29 May 2019 | KeyForge

Forging the Future

Developer Brad Andres on the New Rulebook Update

#KeyForge

“Heckuva deal.”
   
–Old Bruno

A new version of the KeyForge Rulebook is available now! This update comes on the heels of the second KeyForge set, Age of Ascension; releasing on May 30th in the United States and on May 31st in Europe! These changes will be immediately going into effect. Today, developer Brad Andres details some of the key changes made in this update and how they will impact the game moving forward.

Brad Andres on the Rulebook Update

Greetings, Archons!

Today we have a large Rulebook update for KeyForge in preparation for the upcoming release of Age of Ascension! This update includes changes to the rules document, new FAQ questions, and additions to the errata section of the rulebook.

Since the release of KeyForge, we have kept a close eye on the developing tournament scene, looking out for the decks and combinations of cards that are most effective in tournament play. To that end, this update is also focused on maximizing the fun and enjoyment of tournament play. A few of the biggest changes are highlighted below.

A Change to “Step 2: Choose a House”

One of the bigger clarifications made in this update is concerning what houses may be declared as the active house by a player. In the vast majority of games there is no concern about what houses may or may not be declared during this step, as players want to choose one of the three houses that make up their deck. However, cards like a maverick  Pitlord  (Call of the Archons, 93) could put players into a position where they must choose a house that they neither have in their deck nor control a creature belonging to that house.

This rule has been updated to make it clear that a player cannot choose a house as their active house unless it is on their identity card or they already control a card of that house. This means that if a player controls a maverick Pitlord but does not have Dis in their deck or a Dis card in play, they do not have to choose house Dis as their active house.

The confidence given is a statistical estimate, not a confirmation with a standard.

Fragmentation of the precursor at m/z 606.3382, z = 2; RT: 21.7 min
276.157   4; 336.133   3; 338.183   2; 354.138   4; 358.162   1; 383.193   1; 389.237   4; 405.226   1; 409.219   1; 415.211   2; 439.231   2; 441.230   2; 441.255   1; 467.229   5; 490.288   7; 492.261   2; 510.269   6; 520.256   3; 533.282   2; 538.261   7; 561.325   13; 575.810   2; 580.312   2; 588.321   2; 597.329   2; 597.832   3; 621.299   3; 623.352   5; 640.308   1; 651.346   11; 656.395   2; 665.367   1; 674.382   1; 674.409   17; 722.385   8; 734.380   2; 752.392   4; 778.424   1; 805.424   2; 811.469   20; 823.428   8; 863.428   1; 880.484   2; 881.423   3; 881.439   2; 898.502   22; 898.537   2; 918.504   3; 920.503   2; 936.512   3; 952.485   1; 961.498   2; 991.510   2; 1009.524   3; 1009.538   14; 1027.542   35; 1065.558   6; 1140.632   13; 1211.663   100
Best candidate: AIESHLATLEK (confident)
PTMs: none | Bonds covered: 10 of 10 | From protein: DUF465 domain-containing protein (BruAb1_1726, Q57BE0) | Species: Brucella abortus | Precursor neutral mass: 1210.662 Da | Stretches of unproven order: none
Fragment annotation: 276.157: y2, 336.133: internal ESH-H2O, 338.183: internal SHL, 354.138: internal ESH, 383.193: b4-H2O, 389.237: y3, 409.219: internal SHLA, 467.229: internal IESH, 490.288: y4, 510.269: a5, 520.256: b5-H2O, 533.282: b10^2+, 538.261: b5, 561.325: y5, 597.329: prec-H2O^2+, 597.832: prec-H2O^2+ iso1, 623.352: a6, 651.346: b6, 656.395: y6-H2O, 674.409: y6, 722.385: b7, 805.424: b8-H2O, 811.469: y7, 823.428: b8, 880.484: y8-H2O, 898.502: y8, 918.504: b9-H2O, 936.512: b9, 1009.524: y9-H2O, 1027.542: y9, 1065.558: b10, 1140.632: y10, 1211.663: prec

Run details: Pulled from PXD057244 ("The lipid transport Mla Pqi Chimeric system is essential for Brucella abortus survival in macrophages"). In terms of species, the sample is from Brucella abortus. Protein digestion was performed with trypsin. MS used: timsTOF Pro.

Bait and Switch

Bait and Switch (Call of the Archons, 267) has proven itself to be one of the best cards in the game and has helped House Shadows become the most played house at multiple Vault Tours. Its ability to reverse the game state, especially after a player has just forged a key, is devastatingly powerful, and when combined with other steal effects it can be extremely difficult for other strategies to counter. The card’s extreme power level is problematic for two reasons. First, it decreases metagame diversity by making Shadows significantly stronger than other houses. This in turn, causes Shadows to be over-represented at tournaments. Secondly, it decreases the diversity among Shadows decks, as it is generally not viable to bring a Shadows deck to a tournament unless it contains Bait and Switch.

To this end we have decided to errata Bait and Switch to the following:

Play: If your opponent has more æmber than you, steal 1 æmber. Repeat the preceding effect if your opponent still has more æmber than you.”

With this change, Bait and Switch’s steal effect can only trigger at most twice, once initially and then one additional time if your opponent still has more æmber than you. This limits the potential of the card to steal vast swathes of æmber from your opponent, but it still helps you out when you're behind.

Library Access

Library Access  (Call of the Archons, 115) is the heart of a combo that has been stirring up discussion among many player communities. This card, in conjunction with other cards like  Nepenthe Seed  (Call of the Archons, 341) and  Reverse Time  (Call of the Archons, 121), allows you to play Library Access multiple times in one turn so that a player can draw their entire deck into their hand once it goes off. From there, decks can either repeat the combo every turn for the remainder of the game, or if the deck composition is right, immediately win the game by forging three keys in a single turn. 

These decks put intense pressure on the metagame and require many players to be ready to counter these decks to keep them from dominating. An even bigger problem with these decks though, is just how long the combo takes to perform. It can sometimes take upwards of fifteen minutes just to walk through all the steps of the combo. This isn’t fun to experience during tournament play and is disruptive to the overall timing of tournament rounds.

To improve the experience of this card, it has been changed to the following:

Play: For the remainder of the turn, each time you play another card, draw a card. Purge Library Access.”

With this change, Library Access can still be used to make a good Logos turn into a great Logos turn, but it can’t be recurred multiple times and allow a player to draw their entire deck.

Drummernaut

This change was announced a back around the time Age of Ascension was first announced, however we have updated the errata a bit from the original text that was announced. The issue with this card revolved around being able to actually get it into play, as without another Giant creature in play, the Drummernaut  (Age of Ascension, 6) would be forced to return itself to hand. 

The errata is as follows:

Play/Fight/Reap: Return another friendly Giant creature to your hand.”

This change makes it so that you can play the Drummernaut to an empty board and not have it immediately come back to your hand.

Keep Forging Ahead!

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